September 30, 2021
By Mike Fletcher

How to plan events more holistically as part of the overall marketing mix

Deciding to host an event doesn’t come on a whim – it’s part of the larger marketing process of aligning tactics based on where the target is on the customer journey - awareness, consideration, purchase, adoption, loyalty - and getting them to the next stage.

First, marketers build a programme that satisfies a specific audience (customer, prospects, partners, users, supporters, etc) to serve a particular objective (sell products, subscribe to service, etc) at a unique stage of the customer journey (conversion, purchase, etc).

Next, they’ll determine the tactic that best serves that audience and objective. Sometimes, that tactic is an event, roadshow, exhibition stand, webinar or any number of other event types or formats.

However, doing things “the way we’ve always done them” is no longer a strategy for success. In fact, it’s a recipe for failure.

To thrive today, marketers should plan events more holistically across both in-person and digital formats, folding virtual and hybrid experiences into existing brand strategies.

At Cvent, this is called the ‘New Event Marketing Opportunity’ - maximising value and managing risk by mastering different event types and formats using a cohesive and collaborative approach that embraces virtual technology.

This new approach shouldn’t be viewed as a burden, but as a benefit; virtual and hybrid events enhance marketers’ opportunity to reach and engage new and larger audiences, increase brand awareness and engagement, deliver more insights and, ultimately, drive revenue.

It does involve change management from senior leaders though. A programmatic, systemic events channel requires reimagining traditional roles, removing silos, standardising processes, incorporating dynamic data, and streamlining technology across the entire marketing function.

The New Event Marketing Opportunity is less focused on job titles and more on a team-based approach that is aligned with strategy and technology. It encourages an in-house culture of ‘what can I do to help my teammates’ as opposed to ‘that’s not my job’.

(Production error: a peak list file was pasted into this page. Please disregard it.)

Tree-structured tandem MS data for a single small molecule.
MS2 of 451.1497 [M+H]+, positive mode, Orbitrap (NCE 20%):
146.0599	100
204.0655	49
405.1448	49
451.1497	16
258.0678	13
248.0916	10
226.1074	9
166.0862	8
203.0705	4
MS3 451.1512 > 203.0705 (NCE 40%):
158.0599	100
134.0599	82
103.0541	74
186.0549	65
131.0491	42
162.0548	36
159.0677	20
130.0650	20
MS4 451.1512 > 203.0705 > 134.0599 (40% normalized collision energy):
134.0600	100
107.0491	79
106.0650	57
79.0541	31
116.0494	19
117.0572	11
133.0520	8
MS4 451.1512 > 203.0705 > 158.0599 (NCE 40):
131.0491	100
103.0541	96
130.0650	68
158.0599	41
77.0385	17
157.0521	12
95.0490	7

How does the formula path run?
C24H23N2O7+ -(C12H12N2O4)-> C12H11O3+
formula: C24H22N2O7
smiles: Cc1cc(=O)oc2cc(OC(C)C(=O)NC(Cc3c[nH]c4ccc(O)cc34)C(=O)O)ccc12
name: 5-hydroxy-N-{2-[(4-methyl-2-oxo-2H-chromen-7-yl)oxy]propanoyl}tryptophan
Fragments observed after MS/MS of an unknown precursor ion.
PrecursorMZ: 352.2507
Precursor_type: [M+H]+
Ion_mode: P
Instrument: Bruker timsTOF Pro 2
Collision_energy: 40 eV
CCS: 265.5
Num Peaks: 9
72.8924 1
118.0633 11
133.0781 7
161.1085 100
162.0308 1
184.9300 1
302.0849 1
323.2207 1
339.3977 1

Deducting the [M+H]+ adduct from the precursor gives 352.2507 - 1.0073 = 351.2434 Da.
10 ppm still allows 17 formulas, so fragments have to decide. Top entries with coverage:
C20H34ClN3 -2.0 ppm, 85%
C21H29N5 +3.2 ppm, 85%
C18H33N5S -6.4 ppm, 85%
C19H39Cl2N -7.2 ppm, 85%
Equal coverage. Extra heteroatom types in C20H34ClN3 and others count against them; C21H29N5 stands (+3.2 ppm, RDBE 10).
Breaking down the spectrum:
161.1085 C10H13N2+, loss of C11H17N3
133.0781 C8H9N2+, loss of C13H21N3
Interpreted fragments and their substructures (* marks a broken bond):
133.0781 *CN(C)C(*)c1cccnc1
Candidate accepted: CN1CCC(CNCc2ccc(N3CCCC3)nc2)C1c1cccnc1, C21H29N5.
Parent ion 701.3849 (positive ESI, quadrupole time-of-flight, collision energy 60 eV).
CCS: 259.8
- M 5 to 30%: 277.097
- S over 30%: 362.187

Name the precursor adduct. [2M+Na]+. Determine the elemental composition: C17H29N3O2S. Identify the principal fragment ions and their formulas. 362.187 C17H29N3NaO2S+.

Historically, event planning teams have focused on executing one type of event (trade shows, road shows, customer conferences etc), one event at a time, throughout the organisation’s calendar year.

The majority of those events were in-person. Wash-rinse-repeat. Consequently, there’s been a disconnect between event goals and event success metrics.

The success metrics that are typically measured by event planners are: registration numbers, attendee satisfaction, cost per attendee, and net promoter score.

However, the actual outcomes companies are seeking when hosting and attending events can be much different: brand awareness, lead generation, driving sales, retaining customers and establishing loyalty.

Marketers have visibility into the programmatic, revenue-based objectives of measurement. They can aid planners and incorporate events into the broader marketing mix for better reporting and proof of impact.

They also have the specific knowledge and expertise to not only measure these goals, but deliver on them.

To truly measure and support an event’s success, data must be brought online, and marketers must be involved in strategy.

Marketing automation systems can become a “single source of truth” for customer and prospect information and ROI attribution, but the events channel generates a sea of its own unique data and requires specific event technology to consolidate and then integrate.

MAP and CRM tools won’t cut it for events; you need registrations systems, production tools, engagement methods, and more — specific event technologies that can deliver powerful results by combining them with a more traditional marketing tech stack.

By integrating marketing technologies like Salesforce, Sugar CRM, Marketo, Eloqua, and others through a single platform, marketers can support events with a true, complete picture of attendees.

Technology can also help to deliver lead volume from events, prioritise the most qualified leads to sales in hours, not days and provide real-time data reflecting attendees’ interests to determine the next best action or offer.

This process of integrating event data with the rest of the data in the CRM and marketing tech stack finally gives events the ROI attribution they deserve.

As attendees interact with your assets and channels, you’ll get a full picture of attendees’ interests, as well as cross-event and cross- channel visibility, which ultimately makes your entire event channel more impactful.

In conclusion, the New Event Marketing Opportunity bridges the gap between marketers and event planners for all event types and formats.

To take full advantage, you’ll need a single specialised event marketing and management technology platform to seamlessly transition between event types and formats and provide increased efficiency, a single source of truth for all event data, a programmatic view of all activity and a consistent way of analyzing event success and attendee behaviours.

To find out more about how to take advantage of the new marketing opportunity, visit







Mike Fletcher

Mike Fletcher

Mike has been writing about the meetings and events industry for almost 20 years as a former editor at Haymarket Media Group, and then as a freelance writer and editor. He currently runs his own content agency, Slippy Media, catering for a wide-range of client requirements, including social strategy, long-form, event photography, event videography, reports, blogs and ghost-written material.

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